This year has been a fantastic year for my yoga practice. In January I was lucky enough to be able to take a space on Lou Kitchener's Yoga for the Mind course. This really set the ball rolling and has changed my life for the better, 100%. This was followed by several workshops including three with Lou that focused on the heart chakra, each in very different ways. And a yin yoga workshop followed by two evening sessions with Sarah Lewis. On top of that Jane Orrell taught a couple of classes at the ksdiy residential in Cumbria. And I am now looking forward to a week of early morning yoga classes again with Sarah followed up with some more yin yoga classes to ease me into autumn.
Yoga is such a sanctuary for me, when I go to a yoga class it feels like coming home. I have been so lucky to have had some amazing teachers over the years, special mention here goes to Joan Stonehouse, whose gentle humour, grace and kindness seem to be the very definition of a yogi. It is not that I am particularly "good" at it, and over the years I have realised that that really isn't what my yoga practice is about, what I learn from yoga is to be still within movement, to let my breath cushion every moment, to extend beyond my physical being whilst simultaneously drawing in to my centre. What I learn is that being is good, being present is good enough and that I belong, I belong to a long line of people who like to move, to stretch, to be, to note, to smile and to be soft within my effort. I know I still have much to learn but I am grateful for this amazing year and the amazing teachers who have given so much by sharing their knowledge, their wisdom, their growth and their journeys.
Lou Kitchener - http://www.yogahappy.co.uk/
Sarah Lewis - http://sarahsyogaspace.wordpress.com/
Joan Stonehouse - http://www.joanstonehouseyoga.com/index.html
Saturday, 23 August 2014
Just about catching up with myself. Last week I went out to Morston on the North Norfolk coast to have a look at the Blue Jacket Workshop http://bluejacketworkshop.co.uk/. One of the owners, Luke, had seen my work on my website as a result of me being a part of the local open studios event and has asked me to be a part of their annual textiles fair. I'll admit to some nerves, I'm very new to exhibiting and my work is made in a state of hope rather than absolute conviction. But I have been making some rust samples and some of them are lovely. And my visit allowed me to get a feel for the space and also to meet Saffron, Luke's lovely partner which has made me feel more peaceful and less anxious.
Monday, 18 August 2014
During the stay at the Merzbarn, our lovely hosts organised a couple of rural skills workshops. I missed out on learning how to scythe hay which I was a bit sorry about but made it to the rope-making session. A lovely old man showed us how to make rope out of the hay that had been cut a day or so before, and also fleece and nettles. I've been using this since, it's not so tricky and it's a kind of peaceful, meditative thing to do. The photo below is of wool rope that I made in Cumbria.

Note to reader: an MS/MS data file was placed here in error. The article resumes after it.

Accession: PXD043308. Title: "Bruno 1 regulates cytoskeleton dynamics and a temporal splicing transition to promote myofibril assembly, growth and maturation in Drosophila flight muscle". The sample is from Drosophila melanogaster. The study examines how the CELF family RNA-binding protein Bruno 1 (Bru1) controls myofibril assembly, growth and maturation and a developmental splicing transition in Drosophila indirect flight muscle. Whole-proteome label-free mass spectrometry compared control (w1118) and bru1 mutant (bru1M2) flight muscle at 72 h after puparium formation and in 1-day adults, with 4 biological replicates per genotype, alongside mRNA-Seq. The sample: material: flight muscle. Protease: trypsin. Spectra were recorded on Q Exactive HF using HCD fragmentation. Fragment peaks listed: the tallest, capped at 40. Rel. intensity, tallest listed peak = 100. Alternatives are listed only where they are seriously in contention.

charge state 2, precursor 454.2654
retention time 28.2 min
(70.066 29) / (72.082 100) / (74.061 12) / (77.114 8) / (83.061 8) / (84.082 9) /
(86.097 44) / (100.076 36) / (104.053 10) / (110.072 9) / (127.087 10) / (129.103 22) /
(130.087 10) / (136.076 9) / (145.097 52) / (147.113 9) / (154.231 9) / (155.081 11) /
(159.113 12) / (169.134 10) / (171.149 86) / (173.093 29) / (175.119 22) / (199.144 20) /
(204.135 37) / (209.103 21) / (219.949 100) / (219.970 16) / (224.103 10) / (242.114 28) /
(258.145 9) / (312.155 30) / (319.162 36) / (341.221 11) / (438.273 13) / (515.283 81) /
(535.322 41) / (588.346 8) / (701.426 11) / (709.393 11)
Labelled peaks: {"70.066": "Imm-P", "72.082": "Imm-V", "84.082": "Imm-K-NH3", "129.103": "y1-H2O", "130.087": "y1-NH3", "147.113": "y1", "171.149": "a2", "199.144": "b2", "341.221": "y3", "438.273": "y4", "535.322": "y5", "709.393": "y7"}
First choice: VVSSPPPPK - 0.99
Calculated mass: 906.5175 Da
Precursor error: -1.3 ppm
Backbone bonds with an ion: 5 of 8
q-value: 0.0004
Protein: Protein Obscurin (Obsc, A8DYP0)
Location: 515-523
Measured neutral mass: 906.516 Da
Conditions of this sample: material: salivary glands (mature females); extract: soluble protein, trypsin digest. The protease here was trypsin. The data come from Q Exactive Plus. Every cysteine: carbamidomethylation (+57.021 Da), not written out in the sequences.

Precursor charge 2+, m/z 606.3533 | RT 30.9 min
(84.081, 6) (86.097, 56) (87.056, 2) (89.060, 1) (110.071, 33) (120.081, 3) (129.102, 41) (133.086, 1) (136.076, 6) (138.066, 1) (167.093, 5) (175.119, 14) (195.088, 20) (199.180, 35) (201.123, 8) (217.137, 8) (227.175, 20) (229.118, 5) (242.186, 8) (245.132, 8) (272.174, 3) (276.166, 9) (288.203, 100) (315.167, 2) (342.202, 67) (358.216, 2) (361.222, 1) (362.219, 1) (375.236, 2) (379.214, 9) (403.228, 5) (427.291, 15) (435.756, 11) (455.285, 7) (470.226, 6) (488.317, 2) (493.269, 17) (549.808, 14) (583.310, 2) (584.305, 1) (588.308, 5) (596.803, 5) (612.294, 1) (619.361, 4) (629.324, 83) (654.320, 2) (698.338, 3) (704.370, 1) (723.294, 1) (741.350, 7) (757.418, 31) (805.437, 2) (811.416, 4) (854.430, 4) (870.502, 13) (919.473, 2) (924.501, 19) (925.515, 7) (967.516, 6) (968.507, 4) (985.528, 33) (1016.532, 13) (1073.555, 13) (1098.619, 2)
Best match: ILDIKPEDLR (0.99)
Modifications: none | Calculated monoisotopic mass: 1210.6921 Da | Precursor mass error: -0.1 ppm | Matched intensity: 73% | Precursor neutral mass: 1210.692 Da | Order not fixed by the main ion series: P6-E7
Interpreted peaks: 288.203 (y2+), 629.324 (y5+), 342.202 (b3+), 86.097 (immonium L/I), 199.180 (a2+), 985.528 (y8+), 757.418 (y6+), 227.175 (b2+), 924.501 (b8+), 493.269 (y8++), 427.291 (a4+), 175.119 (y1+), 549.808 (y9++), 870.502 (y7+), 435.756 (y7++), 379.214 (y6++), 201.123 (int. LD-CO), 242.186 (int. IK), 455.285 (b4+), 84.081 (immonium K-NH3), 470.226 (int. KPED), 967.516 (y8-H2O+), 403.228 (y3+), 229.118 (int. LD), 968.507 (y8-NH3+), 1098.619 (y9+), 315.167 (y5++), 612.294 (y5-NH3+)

Sunday, 17 August 2014
I'm tripping over my feet with stuff going on at the moment, from birthdays and being, to magazine articles and prepping for exhibitions and the ongoing job of applying for the next thing to do. So, I am just going to post the last of my photos from Cumbria very quickly so that they are logged/blogged and I will have a record of my time there, which seems, now, so very long ago. Time flies when you're having fun.
Friday, 8 August 2014
Feiyi Wen gave a talk about her work and the effect of man on the landscape. The talks and projects on the ksdiy residency are still flickering away in my mind, shifting the way I see, think, feel about life, art, being. This picture is really an after-Feiyi shot, the sofa had been dumped at the top of a hillock where it was possible to get phone reception. It had been burnt at some point and the metal was rusted. Some of the upholstery fabric was very beautiful in it's decomposition.
Thursday, 7 August 2014
As an aside, because it is nearly two weeks since I got home from Cumbria and life at home goes on, I want to make a note of the film "Betty Blue", which I watched again last night after probably not seeing it for the best part of thirty years. I had forgotten so much of it. It's a strange adult fable for our time and I am sure that watching it in my youth, way back when, it had a profound subconscious influence on me, and my generation. It is a heart breaking film, but also intensely, extraordinarily beautiful.